CSS Reference Property


The max-height property is used to set a maximum height of a specified element.

It overrides the height property and prevents the value of the height property from becoming larger than a specified value.

It is sometimes useful to constrain the height of an element in CSS to a certain range. Two properties are available to set a minimum and maximum height for an element: the min-height property and the max-height property.

The max-height property overrides the height property but is always overridden by the min-height property.

Official Syntax

  • Syntax:

    max-height: <length> | <percentage> | none | inherit
  • Initial: none
  • Applies To: all elements but non-replaced inline elements, table columns, and column groups
  • Animatable: yes, as a length, percentage, or calc()


In CSS3, new values have been introduced to the min-height property. The official syntax looks like this:

min-height: [ [<a href="http://tympanus.net/codrops/css_reference/length"><length></a> | <a href="http://tympanus.net/codrops/css_reference/percentage"><percentage></a>] && [border-box | content-box]? ] | available | min-content | max-content | fit-content| none


Specifies a fixed maximum computed height. See the <length> entry for a list of possible values.
The <percentage> is calculated with respect to the height of the containing block. If the height of the containing block is not specified explicitly (i.e., it depends on content height), and this element is not absolutely positioned, the percentage value is treated as none.

See the <percentage> entry for a list of possible values.

No limit is set on the height of the box.
The element inherits its minimum height value from its parent.

The following experimental keyword values have been introduced in CSS3.

Height is equal to the containing block height minus the current element’s margin, border, and padding.
The intrinsic preferred height. The max-content height is, roughly, the height the content would have if no “soft” line breaks were inserted, i.e., if each paragraph is one long line.
The intrinsic minimum height. The min-content height is, roughly, the tallest the box can get by breaking all lines at all possible break points.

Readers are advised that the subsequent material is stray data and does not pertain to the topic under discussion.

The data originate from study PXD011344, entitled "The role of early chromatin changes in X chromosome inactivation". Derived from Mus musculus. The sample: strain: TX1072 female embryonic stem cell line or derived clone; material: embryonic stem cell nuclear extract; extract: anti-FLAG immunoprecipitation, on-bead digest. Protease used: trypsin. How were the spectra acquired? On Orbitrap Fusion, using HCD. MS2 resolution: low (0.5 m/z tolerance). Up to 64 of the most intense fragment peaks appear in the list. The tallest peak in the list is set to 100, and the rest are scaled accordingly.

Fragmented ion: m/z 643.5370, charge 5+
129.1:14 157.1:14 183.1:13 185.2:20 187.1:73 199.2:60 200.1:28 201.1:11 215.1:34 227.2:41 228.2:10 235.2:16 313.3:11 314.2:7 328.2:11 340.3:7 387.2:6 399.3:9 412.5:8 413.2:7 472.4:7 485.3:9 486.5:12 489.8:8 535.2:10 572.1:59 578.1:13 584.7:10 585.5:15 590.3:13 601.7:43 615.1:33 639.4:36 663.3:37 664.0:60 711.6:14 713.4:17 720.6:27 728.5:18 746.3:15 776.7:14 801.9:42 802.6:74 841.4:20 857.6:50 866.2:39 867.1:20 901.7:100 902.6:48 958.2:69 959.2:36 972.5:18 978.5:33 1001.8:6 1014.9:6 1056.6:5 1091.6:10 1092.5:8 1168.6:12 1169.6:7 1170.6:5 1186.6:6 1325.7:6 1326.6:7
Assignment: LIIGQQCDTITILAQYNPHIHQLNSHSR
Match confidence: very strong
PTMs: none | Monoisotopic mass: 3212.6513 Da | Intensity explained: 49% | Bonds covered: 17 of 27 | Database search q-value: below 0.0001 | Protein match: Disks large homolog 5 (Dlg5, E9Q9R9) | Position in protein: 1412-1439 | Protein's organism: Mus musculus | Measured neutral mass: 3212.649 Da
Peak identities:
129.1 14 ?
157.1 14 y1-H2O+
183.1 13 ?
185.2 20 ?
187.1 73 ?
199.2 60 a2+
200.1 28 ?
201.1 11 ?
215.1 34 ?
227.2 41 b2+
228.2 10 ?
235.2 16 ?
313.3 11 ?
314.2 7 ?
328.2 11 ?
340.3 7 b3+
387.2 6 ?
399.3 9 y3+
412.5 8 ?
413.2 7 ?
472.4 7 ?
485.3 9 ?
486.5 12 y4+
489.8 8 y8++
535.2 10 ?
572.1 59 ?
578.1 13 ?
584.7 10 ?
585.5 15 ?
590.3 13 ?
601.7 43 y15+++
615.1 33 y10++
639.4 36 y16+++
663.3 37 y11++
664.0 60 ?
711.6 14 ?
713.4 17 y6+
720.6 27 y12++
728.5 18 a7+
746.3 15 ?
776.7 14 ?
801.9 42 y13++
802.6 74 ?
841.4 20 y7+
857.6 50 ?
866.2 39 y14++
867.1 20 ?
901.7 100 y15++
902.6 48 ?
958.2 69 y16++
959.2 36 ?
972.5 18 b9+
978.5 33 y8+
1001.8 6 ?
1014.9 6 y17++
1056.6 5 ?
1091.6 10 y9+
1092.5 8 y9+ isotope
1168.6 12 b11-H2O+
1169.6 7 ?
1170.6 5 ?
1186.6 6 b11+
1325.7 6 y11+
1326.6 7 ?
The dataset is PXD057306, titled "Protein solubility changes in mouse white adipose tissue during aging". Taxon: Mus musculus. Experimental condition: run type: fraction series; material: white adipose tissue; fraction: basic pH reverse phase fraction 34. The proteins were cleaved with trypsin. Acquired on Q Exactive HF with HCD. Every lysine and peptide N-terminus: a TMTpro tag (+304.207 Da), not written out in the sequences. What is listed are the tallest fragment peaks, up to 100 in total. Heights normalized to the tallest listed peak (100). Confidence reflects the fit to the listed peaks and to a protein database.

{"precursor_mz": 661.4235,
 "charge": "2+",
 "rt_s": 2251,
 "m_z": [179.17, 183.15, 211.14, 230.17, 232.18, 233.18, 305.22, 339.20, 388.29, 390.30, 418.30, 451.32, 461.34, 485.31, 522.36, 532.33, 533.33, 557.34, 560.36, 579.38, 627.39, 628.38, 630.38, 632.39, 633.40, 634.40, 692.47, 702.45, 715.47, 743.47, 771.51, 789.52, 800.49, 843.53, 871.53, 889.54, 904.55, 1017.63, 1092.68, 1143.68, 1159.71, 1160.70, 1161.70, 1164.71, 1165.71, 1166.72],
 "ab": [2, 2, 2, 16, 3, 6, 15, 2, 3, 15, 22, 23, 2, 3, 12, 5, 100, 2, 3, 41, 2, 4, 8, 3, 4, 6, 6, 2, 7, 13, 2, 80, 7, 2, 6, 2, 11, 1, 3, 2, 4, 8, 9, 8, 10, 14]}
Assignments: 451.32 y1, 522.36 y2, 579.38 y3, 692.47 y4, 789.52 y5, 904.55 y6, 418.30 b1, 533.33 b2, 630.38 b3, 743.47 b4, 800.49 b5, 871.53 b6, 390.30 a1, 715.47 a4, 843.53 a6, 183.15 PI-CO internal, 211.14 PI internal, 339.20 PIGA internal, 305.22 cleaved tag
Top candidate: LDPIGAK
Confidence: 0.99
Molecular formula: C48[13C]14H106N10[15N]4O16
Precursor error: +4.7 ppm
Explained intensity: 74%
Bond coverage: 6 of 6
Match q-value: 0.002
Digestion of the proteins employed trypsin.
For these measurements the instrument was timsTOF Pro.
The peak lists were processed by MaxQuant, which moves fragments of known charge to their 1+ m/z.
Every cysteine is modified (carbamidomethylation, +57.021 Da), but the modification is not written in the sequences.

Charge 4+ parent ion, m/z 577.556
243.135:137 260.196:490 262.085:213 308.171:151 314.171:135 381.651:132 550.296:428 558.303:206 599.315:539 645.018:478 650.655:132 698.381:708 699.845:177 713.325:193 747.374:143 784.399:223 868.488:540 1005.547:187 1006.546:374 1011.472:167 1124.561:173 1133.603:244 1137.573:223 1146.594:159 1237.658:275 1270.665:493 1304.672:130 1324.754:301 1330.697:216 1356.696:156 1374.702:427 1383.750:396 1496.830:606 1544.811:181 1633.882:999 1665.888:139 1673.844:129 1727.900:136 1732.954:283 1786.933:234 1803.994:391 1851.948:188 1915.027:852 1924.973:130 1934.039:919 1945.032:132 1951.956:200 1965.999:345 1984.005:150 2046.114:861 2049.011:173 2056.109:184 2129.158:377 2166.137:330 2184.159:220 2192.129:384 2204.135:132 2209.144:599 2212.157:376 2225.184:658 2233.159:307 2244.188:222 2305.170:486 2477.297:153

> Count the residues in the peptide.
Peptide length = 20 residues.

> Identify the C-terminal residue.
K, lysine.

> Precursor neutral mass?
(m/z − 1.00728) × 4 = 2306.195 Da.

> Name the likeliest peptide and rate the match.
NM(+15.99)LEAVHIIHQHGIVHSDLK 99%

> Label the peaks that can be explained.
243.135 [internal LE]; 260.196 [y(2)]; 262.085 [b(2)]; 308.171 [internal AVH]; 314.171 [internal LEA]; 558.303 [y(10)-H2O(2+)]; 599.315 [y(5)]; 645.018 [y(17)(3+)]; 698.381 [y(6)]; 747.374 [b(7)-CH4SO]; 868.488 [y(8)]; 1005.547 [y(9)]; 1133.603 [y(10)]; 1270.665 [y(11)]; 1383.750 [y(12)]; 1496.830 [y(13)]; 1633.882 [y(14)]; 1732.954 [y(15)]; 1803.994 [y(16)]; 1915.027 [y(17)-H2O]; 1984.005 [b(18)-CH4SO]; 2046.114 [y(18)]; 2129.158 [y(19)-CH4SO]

The following image helps understand the min-content and max-content values.

For example, in a simple paragraph with just text the max-content height is the height of the line if all words are laid out on one line; and the min-content height is the height of the content after breaking all lines at all possible break points.
Same as max-content.


Negative values are not allowed.

The keyword values (in contrast to length and percentage values) are not influenced by the box-sizing property, they always set the size of the content box.

Available, max-content, min-content and fit-content are equivalent to none when set on the max-height of horizontal elements (when the writing mode is horizontal, i.e. the writing-mode property has a value of horizontal-tb).


max-height: 100%;
max-height: 100vh;
max-height: 10em;
max-height: 400px;
max-height: none;

Browser Support

The max-height property works in all major browsers: Chrome, Firefox, Safari, Opera, Internet Explorer, and on Android and iOS.

The new experimental values added in CSS3 are not yet supported in all browsers, and some of them have different equivalents supported in some browsers. The browser support for the new values is shown in the following table:

Intrinsic & Extrinsic Sizing

Allows for the heights and widths to be specified in intrinsic values using the `max-content`, `min-content`, `fit-content` and `stretch` (formerly `fill`) properties.

W3C Working Draft

Supported from the following versions:


  • 94
  • 66
  • No
  • 95
  • 16

Mobile / Tablet

  • 16
  • 124
  • No
  • 124
  • 125

* denotes prefix required.

  • Supported:
  • Yes
  • No
  • Partially
  • Polyfill

Stats from caniuse.com


CSS 2.1 explicitly leaves the behavior of max-height with <table> undefined, so it is still not supported by all browsers.

Written by . Last updated December 11, 2016 at 10:38 pm by Manoela Ilic.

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